Shown in the photograph below is an open tube about 50 cm long. If you blow at an angle into one end of the tube you can make a sort of musical tone.

Click your mouse on the photograph above to hear the fundamental frequency of the tube on an mpeg video.

Shown in the photographs below are (top to bottom) a closed tube the same length as the original tube, an open tube with half the length of the original tube, and a closed tube with half the length of the original tube.

What is the relationship of fundamental frequency of each of the three tubes above to the frequency of the original tube?

Case (a): Relative to the original tube, the frequency of tube (a) is:

- (a) higher in frequency by a factor of two.
- (b) lower in frequency by a factor of two.
- (c) the same frequency.

Case (b): Relative to the original tube, the frequency of tube (b) is:

- (a) one octave higher.
- (b) one octave lower.
- (c) the same frequency.

Case (c): Relative to the original tube, the frequency of tube (c) is:

- (a) one octave lower.
- (b) two octaves lower.
- (c) the same frequency.

Click Read More for the answer

We will take the three cases in order.

Case (a): The answer is (b): lower in frequency by a factor of two. Click your mouse on the photograph below to hear the answer. Note that in this case the wavelength is *exactly* twice as long.

Case (b): The answer is (a): one octave higher. Click your mouse on the photograph below to hear the answer. Well, *almost* one octave higher. The difference has to do with the difference in end correction for the two tubes. The actual loop length for the original tube is L + 2e, where L is the length of the tube and e is the end correction. For the shorter tube, the end correction is the same, so its loop length is L/2 + 2e. Note that the end correction for the shorter tube has a greater relative effect on the loop length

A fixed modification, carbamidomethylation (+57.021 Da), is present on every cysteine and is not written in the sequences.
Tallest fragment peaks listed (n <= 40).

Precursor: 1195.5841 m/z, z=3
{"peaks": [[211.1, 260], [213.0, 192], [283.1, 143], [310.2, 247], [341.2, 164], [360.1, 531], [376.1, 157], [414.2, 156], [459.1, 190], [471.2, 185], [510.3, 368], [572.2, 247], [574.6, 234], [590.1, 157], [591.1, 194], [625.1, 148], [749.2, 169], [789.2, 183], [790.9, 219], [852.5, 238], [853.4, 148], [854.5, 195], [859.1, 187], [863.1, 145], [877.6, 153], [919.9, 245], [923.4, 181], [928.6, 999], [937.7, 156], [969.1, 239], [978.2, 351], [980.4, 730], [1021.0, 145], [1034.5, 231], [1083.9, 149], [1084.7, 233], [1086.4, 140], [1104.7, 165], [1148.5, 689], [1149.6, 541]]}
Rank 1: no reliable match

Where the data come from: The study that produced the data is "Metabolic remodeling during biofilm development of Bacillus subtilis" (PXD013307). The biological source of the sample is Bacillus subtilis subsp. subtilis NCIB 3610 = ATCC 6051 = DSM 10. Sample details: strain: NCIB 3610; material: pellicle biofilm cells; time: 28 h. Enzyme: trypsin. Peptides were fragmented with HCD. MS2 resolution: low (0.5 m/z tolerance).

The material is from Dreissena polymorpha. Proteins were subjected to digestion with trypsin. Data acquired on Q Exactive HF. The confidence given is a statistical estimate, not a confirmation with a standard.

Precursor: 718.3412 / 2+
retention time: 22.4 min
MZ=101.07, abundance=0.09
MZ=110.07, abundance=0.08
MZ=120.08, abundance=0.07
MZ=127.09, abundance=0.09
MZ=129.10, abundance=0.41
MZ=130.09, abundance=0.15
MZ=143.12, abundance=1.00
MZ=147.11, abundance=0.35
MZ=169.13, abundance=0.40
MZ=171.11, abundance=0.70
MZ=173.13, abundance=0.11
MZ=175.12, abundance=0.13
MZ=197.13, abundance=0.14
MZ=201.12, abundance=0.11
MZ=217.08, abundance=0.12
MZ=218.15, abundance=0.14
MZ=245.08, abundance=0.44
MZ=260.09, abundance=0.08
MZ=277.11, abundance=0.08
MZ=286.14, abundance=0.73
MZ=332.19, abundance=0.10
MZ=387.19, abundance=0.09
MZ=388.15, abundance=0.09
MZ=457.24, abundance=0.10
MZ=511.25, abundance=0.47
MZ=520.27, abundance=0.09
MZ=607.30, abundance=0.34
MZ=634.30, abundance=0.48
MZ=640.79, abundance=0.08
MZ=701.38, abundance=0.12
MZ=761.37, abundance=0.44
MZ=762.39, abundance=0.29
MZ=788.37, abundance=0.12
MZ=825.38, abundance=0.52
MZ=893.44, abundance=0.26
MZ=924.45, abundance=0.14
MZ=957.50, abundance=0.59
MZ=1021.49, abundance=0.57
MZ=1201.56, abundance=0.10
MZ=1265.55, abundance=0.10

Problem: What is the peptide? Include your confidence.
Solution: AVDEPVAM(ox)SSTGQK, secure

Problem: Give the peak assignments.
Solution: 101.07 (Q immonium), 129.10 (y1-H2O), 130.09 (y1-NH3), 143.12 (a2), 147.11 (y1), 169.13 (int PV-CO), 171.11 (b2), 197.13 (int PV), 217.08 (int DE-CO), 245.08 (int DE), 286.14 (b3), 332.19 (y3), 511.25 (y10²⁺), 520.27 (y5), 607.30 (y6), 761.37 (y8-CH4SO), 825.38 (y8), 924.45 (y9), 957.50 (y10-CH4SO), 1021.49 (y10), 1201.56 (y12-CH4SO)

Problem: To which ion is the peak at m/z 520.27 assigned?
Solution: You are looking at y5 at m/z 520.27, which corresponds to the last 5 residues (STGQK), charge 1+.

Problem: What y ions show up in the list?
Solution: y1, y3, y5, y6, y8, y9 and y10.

making the wavelength of the shorter tube a bit longer than half that of the longer tube. So the frequency is a bit low - not quite an octave above the original lonnger tube. In fact, the frequency is about 6% low, one half-step in musical terms.

Case (c): The answer is (c): the same frequency. Click your mouse on the photograph below to hear the answer. Note that in this case, the length of the original (open) tube is L + 2e, and the length of the shorter tube is L/2 + e. Thus the loop lengths of the two tubes, respectively, are L + 2e and 2 (L/2 +e) = L + 2e, exactly the same. However, because the shorter tube is a closed tube, it supports *only odd harmonics* while the longer tube supports *all harmonics*, so the shorter tube has a timbre that is a bit like that of a square wave.

Note that for case (a) above the loop lengths are in the ratio of *exactly* 2 to 1, including the end effect, so the frequencies are exactly a factor of two, or one octave, apart.